Date: Thu, 31 Mar 2022 22:55:36 UTC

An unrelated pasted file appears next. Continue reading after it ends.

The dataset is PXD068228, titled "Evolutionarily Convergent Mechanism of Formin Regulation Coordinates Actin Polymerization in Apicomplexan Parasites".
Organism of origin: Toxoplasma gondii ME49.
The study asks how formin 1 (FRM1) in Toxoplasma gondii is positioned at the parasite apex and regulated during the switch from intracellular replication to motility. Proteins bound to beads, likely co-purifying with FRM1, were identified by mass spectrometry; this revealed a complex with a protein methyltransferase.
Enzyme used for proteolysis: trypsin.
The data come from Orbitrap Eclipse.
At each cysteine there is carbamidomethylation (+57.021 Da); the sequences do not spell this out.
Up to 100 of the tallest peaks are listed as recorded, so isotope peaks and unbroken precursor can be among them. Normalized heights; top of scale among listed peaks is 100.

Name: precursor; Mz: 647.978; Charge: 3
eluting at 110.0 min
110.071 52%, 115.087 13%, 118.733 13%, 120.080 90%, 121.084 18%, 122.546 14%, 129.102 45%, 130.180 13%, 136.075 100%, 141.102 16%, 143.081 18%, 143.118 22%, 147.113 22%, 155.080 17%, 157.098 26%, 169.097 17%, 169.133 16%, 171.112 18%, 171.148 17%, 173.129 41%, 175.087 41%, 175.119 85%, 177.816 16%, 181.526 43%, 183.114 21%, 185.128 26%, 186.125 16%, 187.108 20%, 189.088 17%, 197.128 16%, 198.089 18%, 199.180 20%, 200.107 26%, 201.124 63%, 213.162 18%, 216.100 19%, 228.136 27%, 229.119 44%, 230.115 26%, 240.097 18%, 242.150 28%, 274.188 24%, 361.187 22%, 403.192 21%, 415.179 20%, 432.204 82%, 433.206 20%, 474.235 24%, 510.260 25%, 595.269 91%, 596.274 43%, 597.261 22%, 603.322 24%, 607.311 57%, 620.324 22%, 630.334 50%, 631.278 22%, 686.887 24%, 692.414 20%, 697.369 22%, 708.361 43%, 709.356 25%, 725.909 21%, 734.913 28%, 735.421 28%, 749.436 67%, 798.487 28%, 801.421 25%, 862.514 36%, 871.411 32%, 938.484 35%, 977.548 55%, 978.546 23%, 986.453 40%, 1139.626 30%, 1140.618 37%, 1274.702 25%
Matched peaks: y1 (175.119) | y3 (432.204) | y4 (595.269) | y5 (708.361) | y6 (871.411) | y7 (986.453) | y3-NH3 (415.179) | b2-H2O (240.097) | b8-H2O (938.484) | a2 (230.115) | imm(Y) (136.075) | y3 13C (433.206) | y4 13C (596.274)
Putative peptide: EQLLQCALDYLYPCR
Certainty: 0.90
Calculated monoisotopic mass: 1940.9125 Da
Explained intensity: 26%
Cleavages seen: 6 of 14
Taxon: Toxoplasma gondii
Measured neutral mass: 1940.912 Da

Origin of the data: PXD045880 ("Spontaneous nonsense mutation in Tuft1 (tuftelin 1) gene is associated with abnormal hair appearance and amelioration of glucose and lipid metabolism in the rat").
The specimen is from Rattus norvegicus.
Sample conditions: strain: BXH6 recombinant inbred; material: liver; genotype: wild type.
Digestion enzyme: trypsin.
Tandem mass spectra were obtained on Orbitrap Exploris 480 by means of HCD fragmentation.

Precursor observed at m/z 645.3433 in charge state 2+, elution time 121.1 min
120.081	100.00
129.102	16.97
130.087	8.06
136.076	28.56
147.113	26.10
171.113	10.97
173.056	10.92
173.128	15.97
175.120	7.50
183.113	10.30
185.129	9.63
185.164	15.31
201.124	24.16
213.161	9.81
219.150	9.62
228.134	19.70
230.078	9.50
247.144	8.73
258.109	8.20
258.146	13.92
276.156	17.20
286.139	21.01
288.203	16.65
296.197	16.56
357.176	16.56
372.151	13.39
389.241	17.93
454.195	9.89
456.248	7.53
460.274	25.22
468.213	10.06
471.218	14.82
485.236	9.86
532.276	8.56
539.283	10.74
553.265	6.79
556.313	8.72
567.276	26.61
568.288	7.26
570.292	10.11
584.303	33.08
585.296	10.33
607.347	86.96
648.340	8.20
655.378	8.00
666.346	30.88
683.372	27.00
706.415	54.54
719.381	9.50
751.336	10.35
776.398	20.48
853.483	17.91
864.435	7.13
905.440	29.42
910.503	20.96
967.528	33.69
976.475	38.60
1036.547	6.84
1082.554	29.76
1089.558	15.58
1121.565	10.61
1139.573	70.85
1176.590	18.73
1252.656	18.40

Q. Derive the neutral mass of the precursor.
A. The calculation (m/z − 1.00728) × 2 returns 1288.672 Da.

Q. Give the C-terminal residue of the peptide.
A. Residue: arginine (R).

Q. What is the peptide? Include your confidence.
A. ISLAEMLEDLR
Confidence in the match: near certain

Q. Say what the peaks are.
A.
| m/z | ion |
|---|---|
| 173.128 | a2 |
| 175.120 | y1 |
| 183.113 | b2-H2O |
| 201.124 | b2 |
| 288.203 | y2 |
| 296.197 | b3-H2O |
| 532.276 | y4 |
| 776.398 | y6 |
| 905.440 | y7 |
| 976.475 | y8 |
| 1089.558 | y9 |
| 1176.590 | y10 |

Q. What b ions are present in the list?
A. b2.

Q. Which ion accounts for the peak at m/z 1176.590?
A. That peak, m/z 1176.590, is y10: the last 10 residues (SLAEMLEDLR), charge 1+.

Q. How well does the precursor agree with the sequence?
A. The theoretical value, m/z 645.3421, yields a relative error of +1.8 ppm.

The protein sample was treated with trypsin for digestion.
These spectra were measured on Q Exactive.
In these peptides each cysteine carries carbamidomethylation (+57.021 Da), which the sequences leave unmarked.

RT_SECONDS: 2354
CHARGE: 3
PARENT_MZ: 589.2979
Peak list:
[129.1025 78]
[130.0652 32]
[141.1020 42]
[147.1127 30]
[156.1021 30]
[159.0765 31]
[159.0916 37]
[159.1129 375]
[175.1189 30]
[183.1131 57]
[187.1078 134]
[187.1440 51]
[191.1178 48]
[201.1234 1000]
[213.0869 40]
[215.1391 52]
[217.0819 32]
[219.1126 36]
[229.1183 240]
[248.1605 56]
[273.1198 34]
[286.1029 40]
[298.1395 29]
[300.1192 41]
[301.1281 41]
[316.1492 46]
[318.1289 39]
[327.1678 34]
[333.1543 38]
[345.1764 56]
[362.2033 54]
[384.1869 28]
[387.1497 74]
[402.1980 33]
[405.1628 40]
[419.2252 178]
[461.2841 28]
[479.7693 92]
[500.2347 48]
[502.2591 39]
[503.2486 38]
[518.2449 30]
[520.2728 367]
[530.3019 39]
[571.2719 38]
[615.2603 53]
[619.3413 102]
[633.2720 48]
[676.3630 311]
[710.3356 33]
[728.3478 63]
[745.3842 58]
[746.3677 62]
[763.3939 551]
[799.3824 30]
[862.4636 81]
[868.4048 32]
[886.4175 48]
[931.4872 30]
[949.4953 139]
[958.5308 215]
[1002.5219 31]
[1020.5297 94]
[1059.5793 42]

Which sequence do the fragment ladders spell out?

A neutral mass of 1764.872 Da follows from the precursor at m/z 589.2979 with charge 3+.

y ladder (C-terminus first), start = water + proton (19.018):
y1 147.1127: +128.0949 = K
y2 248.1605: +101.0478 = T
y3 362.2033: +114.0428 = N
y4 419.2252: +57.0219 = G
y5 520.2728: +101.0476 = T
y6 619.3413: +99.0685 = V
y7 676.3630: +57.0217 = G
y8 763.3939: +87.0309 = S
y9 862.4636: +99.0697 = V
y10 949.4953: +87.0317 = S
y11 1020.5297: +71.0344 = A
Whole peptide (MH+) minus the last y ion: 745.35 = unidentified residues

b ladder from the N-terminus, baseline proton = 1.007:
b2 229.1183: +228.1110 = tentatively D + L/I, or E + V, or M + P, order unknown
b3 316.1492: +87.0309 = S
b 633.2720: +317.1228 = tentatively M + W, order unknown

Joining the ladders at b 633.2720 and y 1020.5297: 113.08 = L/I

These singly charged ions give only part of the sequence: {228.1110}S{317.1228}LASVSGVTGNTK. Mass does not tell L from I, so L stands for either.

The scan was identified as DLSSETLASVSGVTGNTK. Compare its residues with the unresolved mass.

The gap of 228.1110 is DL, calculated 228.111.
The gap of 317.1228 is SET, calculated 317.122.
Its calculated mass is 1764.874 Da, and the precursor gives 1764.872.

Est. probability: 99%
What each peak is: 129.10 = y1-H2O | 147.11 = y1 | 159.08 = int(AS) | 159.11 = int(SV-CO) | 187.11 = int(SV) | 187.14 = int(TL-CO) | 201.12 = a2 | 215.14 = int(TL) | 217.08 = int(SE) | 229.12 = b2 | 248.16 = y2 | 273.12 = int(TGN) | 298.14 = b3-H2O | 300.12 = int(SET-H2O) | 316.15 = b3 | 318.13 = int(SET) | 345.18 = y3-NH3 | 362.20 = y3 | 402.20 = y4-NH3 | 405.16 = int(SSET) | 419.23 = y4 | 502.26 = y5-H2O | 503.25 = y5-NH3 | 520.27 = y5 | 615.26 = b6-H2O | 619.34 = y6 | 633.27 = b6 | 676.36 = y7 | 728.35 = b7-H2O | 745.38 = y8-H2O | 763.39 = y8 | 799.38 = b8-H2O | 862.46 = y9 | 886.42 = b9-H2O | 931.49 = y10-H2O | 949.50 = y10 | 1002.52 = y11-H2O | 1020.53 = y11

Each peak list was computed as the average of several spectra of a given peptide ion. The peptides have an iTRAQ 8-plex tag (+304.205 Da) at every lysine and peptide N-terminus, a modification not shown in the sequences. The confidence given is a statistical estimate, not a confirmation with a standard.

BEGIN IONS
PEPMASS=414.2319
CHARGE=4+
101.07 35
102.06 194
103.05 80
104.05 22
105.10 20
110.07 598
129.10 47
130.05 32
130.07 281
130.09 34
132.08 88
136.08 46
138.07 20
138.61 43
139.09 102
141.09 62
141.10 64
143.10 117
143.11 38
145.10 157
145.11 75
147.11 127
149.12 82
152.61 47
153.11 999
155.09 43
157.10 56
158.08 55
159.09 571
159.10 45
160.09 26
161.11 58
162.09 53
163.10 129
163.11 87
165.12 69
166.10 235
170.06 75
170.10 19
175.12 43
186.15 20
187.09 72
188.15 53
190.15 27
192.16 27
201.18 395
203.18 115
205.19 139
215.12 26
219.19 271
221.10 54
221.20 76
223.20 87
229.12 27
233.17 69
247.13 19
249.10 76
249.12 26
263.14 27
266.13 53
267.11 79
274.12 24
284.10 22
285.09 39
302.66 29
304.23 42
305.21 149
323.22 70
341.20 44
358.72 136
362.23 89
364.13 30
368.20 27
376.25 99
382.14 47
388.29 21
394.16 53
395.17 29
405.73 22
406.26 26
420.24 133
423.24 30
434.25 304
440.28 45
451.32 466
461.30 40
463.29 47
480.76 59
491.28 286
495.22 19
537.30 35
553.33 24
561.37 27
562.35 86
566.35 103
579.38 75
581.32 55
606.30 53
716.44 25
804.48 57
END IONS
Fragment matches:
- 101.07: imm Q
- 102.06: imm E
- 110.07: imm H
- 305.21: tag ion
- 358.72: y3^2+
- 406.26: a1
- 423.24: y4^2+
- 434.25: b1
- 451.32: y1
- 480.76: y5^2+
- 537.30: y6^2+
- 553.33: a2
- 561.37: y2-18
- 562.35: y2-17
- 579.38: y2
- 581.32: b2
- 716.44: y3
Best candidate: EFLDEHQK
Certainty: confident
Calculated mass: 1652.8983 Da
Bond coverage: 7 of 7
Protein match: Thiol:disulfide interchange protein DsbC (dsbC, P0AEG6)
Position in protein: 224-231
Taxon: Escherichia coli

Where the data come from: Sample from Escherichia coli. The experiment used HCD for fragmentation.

On 3/31/22 06:24, David Chisnall wrote: > On 29/03/2022 18:32, Mathieu wrote: >> On 3/29/22 04:34, David Chisnall wrote: >>> Hi, >>> >>> Does pledge actually require kernel support? I'd have thought that >>> it could be implemented on top of Capsicum as a purely userland >>> abstraction (more easily with libc help, but even with an >>> LD_PRELOADed library along the lines of libpreopen). In Verona, >>> we're able to use Capsicum to run unmodified libraries in a sandbox, >>> for example, including handling raw system calls: >>> >>> https://github.com/microsoft/verona/tree/master/experiments/process_sandbox >>> >>> >>> It would be good to understand why this needs more kernel attack >>> surface. >>> >>> David >> >> If it can work like that then it's pretty cool. It could be a lot >> more secure. But it's just not the way I went with. Re-implementing >> so much kernel functionality in userland seems like a lot of work. >> Because I wanted my module to be able to sandbox (almost) everything >> that the OS can run. Including whole process hierarchies that >> execute other programs and use process management and shared memory, >> etc. That's a lot of little details to get right... So I went with >> the same route that jails, other MAC modules and even Capsicum are >> implemented: with access checks in the kernel itself. And most of >> these checks were already in place with MAC hooks. > > My concern with adding it to the kernel is that anything that does > path-based checks is *incredibly* hard to get right and it will fail > open. To date, there are zero examples of path-based sandboxing > mechanisms deployed in the wild that have not had vulnerabilities > arising from the nature of the problem. The filesystem is, > inherently, concurrent. A process can mutate the shape of the > filesystem graph while you are doing path-based checks, mostly around > the handling of '..' in paths. Jails and Capsicum sidestep this in > different ways: > > Jails effectively punt the problem to the jail orchestration code. > They provide very strong restrictions on the paths, with a single root > and allowing all access within this. There are a few restrictions on > what you can do from outside of a jail to avoid allowing the jailed > process to exploit TOCTOU differences and escaping but fortunately > these align with the use of jails as isolated containers containing > (minimal) base system. > > Capsicum simply disallows '..' in paths. If you want to support it in > user code then you must do path resolution in userspace. You may still > have TOCTOU bugs, but they'll all fail closed: you will try to resolve > the result, discover that you don't have a file descriptor > corresponding to the path, and fail. Yeah it's by far the hardest part of this module for the reasons you describe. Directories can move while you're holding references to them or even while you're traversing them. I mean, this is hell. My implementation has flaws, but I believe that they have a limited impact, but one of them is a big deal and it means you have to be careful with what you do from outside the sandbox. I'll try to explain below for anyone interested. It's similar to the situation with jails. I still hope I can improve it though. > >> pledge()/unveil() are usually used for fairly well-disciplined >> applications that either don't run other programs or run very >> specific programs that are also well-disciplined and don't expect too >> much (unless you just drop the pledges on execve()). > > The execve hole is the reason that I have little interest in pledge as > an enforcement mechanism. If a process can just execve itself to > escape, then that's a trivial hole to exploit unless you're incredibly > careful to make sure that the process does not have the ability to > create or read files with executable privilege on the filesystem. I see this with some other sandboxing frameworks too, they allow to execute other programs with higher permissions. That's something I wanted to avoid completely. Look how difficult it is to write safe setugid binaries. All programs you'd allow to run would have to be safe too. pledge() can inherit its restrictions though. If you specify restrictions on the second argument, the executed process will never be able to drop those. Unveils will be inherited as well (but it will not be possible to use unveil() again, so this is not fully "nestable" sandboxing as I call it). But pledge() isn't always used like that because a lot of programs just won't work with inherited pledge restrictions if they weren't designed for it. That's what I wanted my module to support better. > > In contrast, something using Capsicum can create child processes but > they inherit the same limitations. It can inherit file descriptors > from the parent, so if it is using something like libpreopen then it > can inherit a large number of file descriptors for any of the files / > directories that it should be permitted to open. With my module, generally the sandbox is inherited. When you use it with curtain(1), that's how it is. The ability to drop the restrictions on-exec was mostly added for pledge() compatibility. And since my module is designed for arbitrary nesting, what actually happens when you request to drop restrictions on-exec with pledge() is that you return to the restrictions that your process inherited at first (which is no restrictions only if you started with no restrictions). > > Since rtld was extended to allow direct execution mode, you can launch > dynamically linked binaries in Capsicum mode. With the SIGCAP things > in https://reviews.freebsd.org/D33248, it becomes easy to write a > signal handler that intercepts blocked system calls and handles them > (I'm running with this applied and doing exactly that), so this can be > transparent to any dynamically linked binary. Yeah it's interesting. I see the "process descriptor" thing too that could make process management capability-based. Getting a general compat layer built on top of Capsicum could be the best of both worlds. > >> Pledged applications usually reduce the kernel attack surface a lot, >> but you don't run arbitrary programs with pledge (and that wasn't one >> of its goals AFAIK). But that's what I wanted my module to be able to >> do. I'd say it has become a bit of a weird hybrid between a >> "container" framework and an exploit mitigation framework at this >> point. You can run a `make buildworld` with it, build/install/run >> random programs isolated in your project directories, sandbox >> shell/desktop sessions as a whole, etc. And then within those >> sandboxes, nested applications can do their own sandboxing on top of >> it (with this module (and its pledge/unveil compat) or Capsicum (and >> possibly other compat layers built on top of it)). The "inner" >> programs can use more restrictive sandboxes that don't expose as much >> kernel functionality. But for the "outer" programs the whole thing >> slides more towards being "containers"/"jails" (and the more complex >> it would have been to do purely in userland I believe). > > So how do you avoid TOCTOU bugs in your path logic? I don't disagree > with the goals, I worry that you're doing something that is > intrinsically almost impossible to get right. > > David > > You're right, it's not done right. Not fully so. The security rests on the module never allowing sandboxed processes to alter the directory hierarchy in a way that could cause exploitable confusion. But if the alterations come from outside, then it can be unsafe. This is similar to jails but (as you said) it's probably less risky there because of the way jails tend to be used. And I could be wrong about all of this... this is going to need auditing. But IIUC, the risk mainly comes from moving directories from inside of the sandbox to outside of it. Say you sandbox firefox and it has write access to ~/.firefox and a separate $TMPDIR, moving any sub-directory from inside of those to somewhere outside is extremely unsafe. But moving directories between ~/.firefox and the $TMPDIR, this is fine. Moving directories from outside to inside, also fine (but they better stay in there). You could expect no one to do that, but say firefox has access to ~/Downloads though, moving directories out of it is a lot more tempting... So that's a big flaw. Moving directories from a writable sandboxed directory to a read-only sandboxed directory is also dangerous for the same reasons. But all of this has to be done from outside the sandbox. I'm not super happy with it. I wish there could be protections for that. But I'm not sure how. I'd have to keep thinking about it. But for now you have to be careful with what you do from outside of the sandbox to directories unveiled inside of it. I think it's tolerable. Even if just barely... In practice I can imagine it causing problems. The actual implementation is not all that complicated in principle and somewhat similar to jails in some ways. Instead of the process having one "jail root directory", it has as many as it has unveils. Each curtain unveil entry holds a vnode reference to its directory. And, when you unveil a path, ALL parent directories are also added to the curtain as unveil entries (with permissions to traverse them). When path lookup starts, if needed, it'll ascend the directory hierarchy to find the unveil entry that "covers" the start directory. After this, checks are strictly done against the curtain, there's no more searching for parent directories. The module just reacts to traversals of directories that it knows about. Whenever you land on a directory during path lookup (including after ".." lookups), the curtain is searched for the vnode. The dangerous part of it is when you descend into a directory with no corresponding curtain unveil entries. Then it switches into "uncharted" mode where it assumes that ALL files can inherit the parent unveil's permissions. But this is only until you hit another vnode that the curtain knows about. Then it'll leave "uncharted" mode and inherited permissions will not carry upwards during ".." lookups. Each unveil (and all of their parent directories) act like a sort of firewall for the hierarchy confusion down below (or at least that's the idea). And to cause confusion within this outer directory "skeleton", you need to have permissions to alter it in the first place! But within "uncharted" directories anything can happen (using the permissions of the unveil that covers it). If you can move a directory into the depths of another directory, you can trick curtain into using the permissions of the moved directory on the content of the target directory (curtain won't know where the directory really is when it handles ".." lookups). But here's the thing: to move that directory there, the unveils must give write access to both the source and target directories in the first place! So what was gained? The hierarchy confusion isn't so bad. That's a lie though. You can get permissions to modify file attributes on a directory for which you only had write permissions this way (those can be separate unveil permissions). That's something I'll try to fix. It's just a problem for writable directories that can be moved though, separate file attribute change permissions are still useful for /dev files for example (sandboxed root processes are correctly prevented from changing permissions on /dev/null even if they can write to it). All of this is kind of hard to reason about... So I hope I got this right (and there could be bugs too obviously).